Why. Just why. That’s probably a question many have asked themselves in lieu of the recent nostalgia for that decade of poor fashion choices, bleach-blond curtains and combinations of incompatible musical genres: the 90s. But even if you would count yourself amongst these naysayers of the decade that we all claim to have grown up in (if you were 5 when it ended you weren’t really there at all), there’s no denying that the 90s seems to be back in the music scene. What’s more, it’s not the preserve of a few brave, or possibly misguided artists, but rather a pot of influences for any musical group to dip in to, often yielding surprisingly brilliant results. We’ve seen grunge rear its unwashed head, guitars aren’t something to be ashamed of, and for some reason Limp Bizkit still exist. Not quite sure why with that last one.
It may be back, but a lot has been forgotten from the 90s. Wonderwall and Parklife are not the only two songs to come from an incredibly rich musical decade, whatever Timepiece may think; below I’ve compiled a few tracks from then and now to try and show perhaps the more interesting artists of 90s music, and the best bands around today that are indebted to them.
Pavement – Cut Your Hair
Good idea, Pavement. The curtains can go. In all seriousness, however, Pavement were one of the 90’s most influential bands on the indie rock scene, shunning major labels for independents. Known for tracks such as “Gold Soundz” and “Range Life” (both 1994), Pavement briefly brushed with mainstream success with the track above. The awkward talk-sing style and quirky lyrics make “Cut Your Hair” one of the 90’s best picks.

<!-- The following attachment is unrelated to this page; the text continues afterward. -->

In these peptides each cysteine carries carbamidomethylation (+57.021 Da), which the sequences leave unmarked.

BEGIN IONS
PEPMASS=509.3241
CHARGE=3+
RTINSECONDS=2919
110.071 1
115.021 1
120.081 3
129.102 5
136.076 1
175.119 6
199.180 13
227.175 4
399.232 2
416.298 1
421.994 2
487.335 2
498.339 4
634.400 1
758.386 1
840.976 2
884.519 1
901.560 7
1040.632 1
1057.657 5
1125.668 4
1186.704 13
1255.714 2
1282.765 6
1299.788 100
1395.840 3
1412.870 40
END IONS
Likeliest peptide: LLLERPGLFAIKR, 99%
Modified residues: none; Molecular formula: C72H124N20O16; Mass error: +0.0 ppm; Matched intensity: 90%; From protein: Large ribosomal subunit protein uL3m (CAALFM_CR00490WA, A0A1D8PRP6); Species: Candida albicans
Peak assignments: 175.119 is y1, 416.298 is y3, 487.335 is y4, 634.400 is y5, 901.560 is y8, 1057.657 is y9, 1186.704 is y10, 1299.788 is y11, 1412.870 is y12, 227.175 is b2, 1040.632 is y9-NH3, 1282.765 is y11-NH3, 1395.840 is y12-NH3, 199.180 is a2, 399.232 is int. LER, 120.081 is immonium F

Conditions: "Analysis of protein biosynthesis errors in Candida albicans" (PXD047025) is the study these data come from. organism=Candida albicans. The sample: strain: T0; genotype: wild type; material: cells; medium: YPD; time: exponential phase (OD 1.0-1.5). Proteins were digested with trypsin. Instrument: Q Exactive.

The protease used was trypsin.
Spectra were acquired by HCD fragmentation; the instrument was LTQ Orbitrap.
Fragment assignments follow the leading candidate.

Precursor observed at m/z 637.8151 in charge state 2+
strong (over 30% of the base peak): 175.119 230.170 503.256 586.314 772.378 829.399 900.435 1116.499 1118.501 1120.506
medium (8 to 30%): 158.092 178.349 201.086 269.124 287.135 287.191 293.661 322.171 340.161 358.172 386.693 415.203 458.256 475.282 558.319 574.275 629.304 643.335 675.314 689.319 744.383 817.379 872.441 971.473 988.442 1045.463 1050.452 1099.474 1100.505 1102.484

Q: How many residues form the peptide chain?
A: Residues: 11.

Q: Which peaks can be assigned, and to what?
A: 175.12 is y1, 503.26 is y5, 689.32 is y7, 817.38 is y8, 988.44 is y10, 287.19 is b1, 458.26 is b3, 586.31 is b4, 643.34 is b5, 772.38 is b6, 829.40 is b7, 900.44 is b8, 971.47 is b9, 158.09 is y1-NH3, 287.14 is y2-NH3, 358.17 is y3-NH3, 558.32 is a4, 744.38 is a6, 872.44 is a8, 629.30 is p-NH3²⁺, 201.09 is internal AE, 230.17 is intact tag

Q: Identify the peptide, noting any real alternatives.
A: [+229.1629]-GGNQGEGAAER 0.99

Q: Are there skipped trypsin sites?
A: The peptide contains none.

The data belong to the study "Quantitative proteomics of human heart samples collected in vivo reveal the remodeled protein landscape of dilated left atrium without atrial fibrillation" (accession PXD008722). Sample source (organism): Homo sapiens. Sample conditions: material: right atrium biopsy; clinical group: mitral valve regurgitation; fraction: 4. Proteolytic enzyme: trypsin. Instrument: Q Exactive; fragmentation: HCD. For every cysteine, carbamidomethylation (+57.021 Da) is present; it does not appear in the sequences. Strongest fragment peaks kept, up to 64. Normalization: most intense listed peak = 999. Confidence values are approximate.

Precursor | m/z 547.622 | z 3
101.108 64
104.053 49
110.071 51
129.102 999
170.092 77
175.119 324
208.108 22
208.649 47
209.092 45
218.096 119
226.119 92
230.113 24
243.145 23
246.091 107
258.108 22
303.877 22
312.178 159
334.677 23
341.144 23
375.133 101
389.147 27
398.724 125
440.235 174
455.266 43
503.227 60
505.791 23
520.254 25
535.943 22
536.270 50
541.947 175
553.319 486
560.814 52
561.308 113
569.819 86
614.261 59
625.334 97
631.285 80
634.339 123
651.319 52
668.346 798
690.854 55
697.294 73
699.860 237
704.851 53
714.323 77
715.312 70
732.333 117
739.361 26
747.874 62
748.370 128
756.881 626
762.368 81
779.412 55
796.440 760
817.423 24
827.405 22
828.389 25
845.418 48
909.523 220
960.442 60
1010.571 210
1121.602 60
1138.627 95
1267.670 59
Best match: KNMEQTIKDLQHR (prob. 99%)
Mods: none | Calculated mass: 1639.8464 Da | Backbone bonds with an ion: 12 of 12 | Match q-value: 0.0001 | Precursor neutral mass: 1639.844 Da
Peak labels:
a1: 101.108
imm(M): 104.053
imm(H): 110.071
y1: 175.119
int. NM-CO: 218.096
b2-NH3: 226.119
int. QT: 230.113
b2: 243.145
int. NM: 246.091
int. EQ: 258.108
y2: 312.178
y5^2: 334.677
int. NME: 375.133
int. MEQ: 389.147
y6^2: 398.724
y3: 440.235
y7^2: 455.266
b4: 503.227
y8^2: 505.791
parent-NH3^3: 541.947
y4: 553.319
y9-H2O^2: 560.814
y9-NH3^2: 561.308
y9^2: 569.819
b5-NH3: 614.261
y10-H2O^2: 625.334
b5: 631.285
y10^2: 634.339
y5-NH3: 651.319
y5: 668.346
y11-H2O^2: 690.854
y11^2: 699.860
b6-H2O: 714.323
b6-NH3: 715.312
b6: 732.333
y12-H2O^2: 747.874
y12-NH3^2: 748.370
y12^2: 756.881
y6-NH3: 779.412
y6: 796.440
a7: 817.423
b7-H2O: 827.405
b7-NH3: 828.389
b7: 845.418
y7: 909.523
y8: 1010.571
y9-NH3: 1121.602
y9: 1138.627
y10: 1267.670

Ride – Vapour Trail
Britain’s shoegaze experts, Ride are one of the 90’s absolute gems. A cult band for many, Ride experimented with lengthy song structures and helped establish shoegaze as the soundtrack to a generation, paving the way for heavyweights such as The Smashing Pumpkins. Get sad to this one.
Cap’n Jazz – Little League
Honestly, you’re not a bad person or a poor music fan for despising this. The word ‘vocalist’ is perhaps only arbitrary for Tim Kinsella, and it’s all over the place. But Cap’n Jazz’s influence on the Midwest emo movement (nope, I don’t mean fringes, eyeliner and moshpits) is undeniable, and there’s just something about this track that makes it irresistible.
Nai Harvest – Hold Open Your Head
Two bright young sparks from Sheffield, Nai Harvest have been going from strength to strength, with a bunch of demos, two EPs and a full length, “Whatever”. Recently signed to US Indie heavyweights Topshelf, the two-piece blend indie rock, shoegaze, and punk in a wonderful cocktail. If you love VHS, get a load of that video.
Daylight – Life In a Jar
Ah, grunge. Hated by some, loved by many, even if they don’t admit it. If you go crazy every time Smells Like Teen Spirit comes on, you might like America’s finest grunge revivalists, Daylight. Nihilistic lyrics, riffs galore and a video with shots of worms and dirt – Cobain would be proud. Or, on second thought, he’d hate it.
GDP – Gateway to a Savage Frontier
Rap’s not dead yet, despite the repeated attempts of 2 Chainz that convince us otherwise. Eminem’s still going strong, and younger acts like GDP remind us that rap has a future. Aggressive, witty and certainly not afraid to be controversial, GDP is one to watch if you long for the days of Biggie Smalls.
by Joe Stewart, Razz Music Correspondent